breakfast with a champion |
Hard work leads to Wheaties box appearance
By Rick Davis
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A year of heroes" stories.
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About this seriesSince terrorists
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sacrifice of one to help others has been given
But every day and
everywhere — even in our very own backyards —
people are helping each other, though their work
isn’t often recognized. A Desert Sun weeklong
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The Desert Sun
CATHEDRAL CITY -- Getting your photo on a box of
Wheaties is no small feat -- regardless of one’s athletic
achievements. One has to stand out to show up on the orange
cardboard box that millions of Americans associate with "The
Breakfast of Champions."
Olympic champions, baseball
and football Hall of Famers, World Series and Super Bowl team
champions, Tiger Woods, the U.S. 1980 Olympic gold-medal
hockey team and so on.
For nearly 70 years, it’s been
an honor reserved for the creme de la creme of the
Next month though, a new General Mills
cereal will show up on grocery shelves with a marketing
approach that will target "everyday champions" and include
photos of six such athletes on the box. With honey-toasted
whole-grain flakes, crunchy protein clusters, almonds and
extra B vitamins, it’s called Wheaties Energy
It turns out there’s a local angle, too,
because one of the six everyday champions appearing on the box
is Cherie Gruenfeld, a 57-year-old triathlete and a desert
resident for part of the year.
Gruenfeld, Liz Sponagle
(New Mexico), Doug Ulman (Texas), Marie Bartoletti
(Pennsylvania), Chico Hernandez (Maine) and Malie Matsumoto
(Hawaii) were selected in a nationwide contest with Bartoletti
the grand prize winner of $5,000. The other five each received
Gruenfeld’s nomination focused on:
- Her triathlon successes that include holding three
age-group records in Ironman events, a stepped-up triathlon
competition involving longer distances.
- And a community-service fitness program called "Cypress
Kids." Launched more than a year ago by Gruenfeld, it benefits
a group of at-risk youth from the community of Highland near
San Bernardino.Gruenfeld helps raise funds to maintain the
program and also provides the coaching and structure which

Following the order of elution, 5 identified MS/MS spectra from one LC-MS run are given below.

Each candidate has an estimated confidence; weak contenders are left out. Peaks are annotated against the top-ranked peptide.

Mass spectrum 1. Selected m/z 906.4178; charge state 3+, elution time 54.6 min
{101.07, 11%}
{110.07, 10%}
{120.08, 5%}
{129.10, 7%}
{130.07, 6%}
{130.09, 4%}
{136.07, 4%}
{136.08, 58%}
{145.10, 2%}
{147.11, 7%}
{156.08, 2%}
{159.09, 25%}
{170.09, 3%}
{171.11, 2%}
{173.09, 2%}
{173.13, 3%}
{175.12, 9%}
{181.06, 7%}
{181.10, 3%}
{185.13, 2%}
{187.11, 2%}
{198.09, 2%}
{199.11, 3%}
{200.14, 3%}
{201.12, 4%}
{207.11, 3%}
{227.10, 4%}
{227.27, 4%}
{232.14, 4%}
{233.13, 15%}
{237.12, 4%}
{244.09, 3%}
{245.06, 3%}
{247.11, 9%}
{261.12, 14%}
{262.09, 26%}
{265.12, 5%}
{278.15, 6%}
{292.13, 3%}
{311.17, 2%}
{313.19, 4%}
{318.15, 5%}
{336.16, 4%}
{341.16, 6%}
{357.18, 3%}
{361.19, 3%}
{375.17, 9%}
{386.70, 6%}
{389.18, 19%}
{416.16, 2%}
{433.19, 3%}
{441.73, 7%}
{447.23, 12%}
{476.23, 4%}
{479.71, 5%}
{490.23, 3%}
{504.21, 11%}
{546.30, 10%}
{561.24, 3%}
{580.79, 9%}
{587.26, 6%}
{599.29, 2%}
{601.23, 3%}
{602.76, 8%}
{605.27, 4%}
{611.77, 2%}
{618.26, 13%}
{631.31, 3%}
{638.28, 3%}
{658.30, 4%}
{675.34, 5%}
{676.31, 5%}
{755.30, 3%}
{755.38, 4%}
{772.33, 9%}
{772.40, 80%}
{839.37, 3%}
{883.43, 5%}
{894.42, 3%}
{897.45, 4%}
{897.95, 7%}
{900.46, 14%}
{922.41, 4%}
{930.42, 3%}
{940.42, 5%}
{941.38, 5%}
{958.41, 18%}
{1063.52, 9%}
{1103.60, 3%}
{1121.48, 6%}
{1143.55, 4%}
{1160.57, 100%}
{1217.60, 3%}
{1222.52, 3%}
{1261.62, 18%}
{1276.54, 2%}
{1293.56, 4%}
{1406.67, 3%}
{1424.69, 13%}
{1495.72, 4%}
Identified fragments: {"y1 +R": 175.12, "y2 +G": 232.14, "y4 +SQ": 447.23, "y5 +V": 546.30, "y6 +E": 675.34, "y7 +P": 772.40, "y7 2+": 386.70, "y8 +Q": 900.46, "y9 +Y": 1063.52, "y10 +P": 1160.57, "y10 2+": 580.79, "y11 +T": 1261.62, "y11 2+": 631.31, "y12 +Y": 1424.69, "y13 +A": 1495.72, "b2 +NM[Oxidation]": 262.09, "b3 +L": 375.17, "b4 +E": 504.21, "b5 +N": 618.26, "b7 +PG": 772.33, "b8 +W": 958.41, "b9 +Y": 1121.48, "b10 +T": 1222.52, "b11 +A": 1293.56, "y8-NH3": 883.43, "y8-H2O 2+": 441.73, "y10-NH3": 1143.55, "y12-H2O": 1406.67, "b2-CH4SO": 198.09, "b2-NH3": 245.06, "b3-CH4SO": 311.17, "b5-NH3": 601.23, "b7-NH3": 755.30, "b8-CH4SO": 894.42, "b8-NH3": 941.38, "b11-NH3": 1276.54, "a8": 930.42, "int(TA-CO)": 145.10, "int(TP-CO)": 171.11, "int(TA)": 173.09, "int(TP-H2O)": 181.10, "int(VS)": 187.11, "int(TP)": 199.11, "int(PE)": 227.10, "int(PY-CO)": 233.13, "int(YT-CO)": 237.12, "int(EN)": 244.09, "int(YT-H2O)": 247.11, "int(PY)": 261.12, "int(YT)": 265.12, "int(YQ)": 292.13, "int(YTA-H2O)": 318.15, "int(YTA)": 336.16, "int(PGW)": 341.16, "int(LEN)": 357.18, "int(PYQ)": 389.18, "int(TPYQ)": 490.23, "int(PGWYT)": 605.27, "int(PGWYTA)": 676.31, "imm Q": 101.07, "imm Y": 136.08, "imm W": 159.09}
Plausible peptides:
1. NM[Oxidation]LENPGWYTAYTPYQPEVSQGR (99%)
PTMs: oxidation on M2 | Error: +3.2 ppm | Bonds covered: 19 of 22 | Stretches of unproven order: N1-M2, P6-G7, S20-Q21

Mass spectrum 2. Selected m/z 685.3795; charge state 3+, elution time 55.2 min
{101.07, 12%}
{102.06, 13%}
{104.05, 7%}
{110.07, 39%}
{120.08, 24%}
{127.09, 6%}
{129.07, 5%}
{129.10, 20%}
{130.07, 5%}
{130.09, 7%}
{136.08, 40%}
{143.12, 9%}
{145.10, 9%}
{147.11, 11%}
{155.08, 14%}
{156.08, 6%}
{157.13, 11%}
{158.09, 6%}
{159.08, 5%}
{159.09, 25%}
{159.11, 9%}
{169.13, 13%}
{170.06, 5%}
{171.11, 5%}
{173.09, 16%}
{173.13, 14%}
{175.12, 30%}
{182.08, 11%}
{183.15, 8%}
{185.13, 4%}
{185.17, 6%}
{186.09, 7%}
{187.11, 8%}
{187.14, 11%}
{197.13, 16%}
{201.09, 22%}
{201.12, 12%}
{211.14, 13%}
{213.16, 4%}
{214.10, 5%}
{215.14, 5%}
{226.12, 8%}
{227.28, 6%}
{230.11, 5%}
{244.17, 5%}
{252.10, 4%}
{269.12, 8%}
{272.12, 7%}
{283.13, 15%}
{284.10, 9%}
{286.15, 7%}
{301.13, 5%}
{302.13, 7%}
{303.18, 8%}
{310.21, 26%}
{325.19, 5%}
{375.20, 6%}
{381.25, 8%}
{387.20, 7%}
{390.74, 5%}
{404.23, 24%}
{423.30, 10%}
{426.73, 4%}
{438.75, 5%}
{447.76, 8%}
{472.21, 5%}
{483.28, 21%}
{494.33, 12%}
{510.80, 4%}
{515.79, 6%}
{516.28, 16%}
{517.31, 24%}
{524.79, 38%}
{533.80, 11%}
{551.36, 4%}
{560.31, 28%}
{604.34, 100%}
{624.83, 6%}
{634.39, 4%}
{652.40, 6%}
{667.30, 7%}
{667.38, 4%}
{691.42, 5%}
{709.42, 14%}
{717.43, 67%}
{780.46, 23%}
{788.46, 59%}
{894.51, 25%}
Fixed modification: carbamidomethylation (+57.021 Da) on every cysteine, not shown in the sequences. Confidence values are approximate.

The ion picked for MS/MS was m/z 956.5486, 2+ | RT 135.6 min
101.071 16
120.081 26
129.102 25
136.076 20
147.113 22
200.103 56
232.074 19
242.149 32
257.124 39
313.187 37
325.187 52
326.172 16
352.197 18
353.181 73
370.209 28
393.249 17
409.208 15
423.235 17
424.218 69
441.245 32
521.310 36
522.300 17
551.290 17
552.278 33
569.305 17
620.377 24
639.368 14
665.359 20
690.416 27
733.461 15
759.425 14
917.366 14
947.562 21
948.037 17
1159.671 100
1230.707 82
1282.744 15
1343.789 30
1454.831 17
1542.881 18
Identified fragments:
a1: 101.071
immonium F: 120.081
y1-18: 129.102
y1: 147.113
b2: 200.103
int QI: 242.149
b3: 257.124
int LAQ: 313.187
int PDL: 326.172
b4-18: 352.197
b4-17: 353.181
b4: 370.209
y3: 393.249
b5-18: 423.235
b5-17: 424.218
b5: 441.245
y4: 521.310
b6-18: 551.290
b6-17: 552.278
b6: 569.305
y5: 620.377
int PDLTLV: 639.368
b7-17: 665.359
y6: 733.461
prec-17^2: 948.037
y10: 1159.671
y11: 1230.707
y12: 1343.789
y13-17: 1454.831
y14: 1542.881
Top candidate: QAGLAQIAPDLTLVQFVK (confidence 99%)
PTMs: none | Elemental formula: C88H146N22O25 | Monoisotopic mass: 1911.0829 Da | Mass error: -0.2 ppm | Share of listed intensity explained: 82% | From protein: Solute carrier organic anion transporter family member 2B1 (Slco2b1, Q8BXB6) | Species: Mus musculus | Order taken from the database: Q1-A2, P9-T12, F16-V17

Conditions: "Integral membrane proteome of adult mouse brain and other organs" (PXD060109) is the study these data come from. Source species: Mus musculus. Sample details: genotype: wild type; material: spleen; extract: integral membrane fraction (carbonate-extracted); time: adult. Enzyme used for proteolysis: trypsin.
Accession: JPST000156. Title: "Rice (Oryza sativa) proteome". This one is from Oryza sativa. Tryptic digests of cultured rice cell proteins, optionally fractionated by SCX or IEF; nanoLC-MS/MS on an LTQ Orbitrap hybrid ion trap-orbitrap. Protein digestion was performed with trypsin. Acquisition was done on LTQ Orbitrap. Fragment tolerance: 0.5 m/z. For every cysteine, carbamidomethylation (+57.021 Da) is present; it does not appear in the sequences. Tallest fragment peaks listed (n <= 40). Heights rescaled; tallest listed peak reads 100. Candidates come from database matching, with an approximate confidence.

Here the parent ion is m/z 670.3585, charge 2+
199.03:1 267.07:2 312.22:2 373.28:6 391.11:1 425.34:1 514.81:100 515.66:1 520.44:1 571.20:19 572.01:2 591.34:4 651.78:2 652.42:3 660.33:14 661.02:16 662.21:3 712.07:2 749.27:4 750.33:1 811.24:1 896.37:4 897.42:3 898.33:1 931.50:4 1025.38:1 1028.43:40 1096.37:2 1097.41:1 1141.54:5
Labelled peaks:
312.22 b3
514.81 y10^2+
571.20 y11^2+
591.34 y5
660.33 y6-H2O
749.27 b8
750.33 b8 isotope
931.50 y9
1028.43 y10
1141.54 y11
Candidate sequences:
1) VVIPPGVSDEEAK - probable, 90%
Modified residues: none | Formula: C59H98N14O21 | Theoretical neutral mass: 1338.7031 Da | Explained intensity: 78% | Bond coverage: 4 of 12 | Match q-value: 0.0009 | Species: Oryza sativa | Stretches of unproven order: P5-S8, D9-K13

keeps it moving forward.
"I enjoy doing what I’m doing
very much and feel it gives my life some balance," said
Gruenfeld, a onetime marketing executive who "retired" from
the business world almost 10 years ago.
"These kids in
the program are seriously at-risk. The program is making a
huge difference in their lives already. Most of them are 11 or
12 years old. They’re doing ‘short’ triathlons and 5K and 10K
races. I train them after school, on weekends and during the
school lunch hour. The program has taken on a life of its
These days, Cherie and husband Lee (a novelist)
spend half the year in Cathedral City and half in Blue Jay
(north of San Bernardino). The only woman in the 55-59
division to ever break 12 hours in an Ironman, Gruenfeld said
the desert provides a good training environment for Ironman
events and has been a factor in her record-setting (11 hours,
58 minutes for 55-59 women at Hawaii Ironman, 11:17 for 50-54
for Ironman Europe and an overall U.S. 55-59 women’s record of
As one of some 9,000 nominated, Gruenfeld said
she pooh-poohed her chances of landing on the box, but that
changed when she made the final 11.
"I’m thrilled," she
said. "But the winner (Bartoletti) was clearly the best
choice. She’s the embodiment of the ‘everyday champion.’
Getting on a cereal box, growing up, I remember the people who
got on it. You never dream you could be on there, too. And
it’s forever. It sure impressed the kids in my program,
probably more than my triathlon records. They’re doing
Gregory Zimprich, a spokesman for Wheaties
Energy Crunch-manufacturer General Mills, applauded Gruenfeld
as "a true everyday champion."
"Cherie’s an individual
who demonstrates a balanced life, achieving compelling
athletic accomplishments and volunteer community service," he
said. "She’s making a profound difference in the lives of
Rick Davis is a sports reporter for The
Desert Sun. He can be reached at (760) 778-4655.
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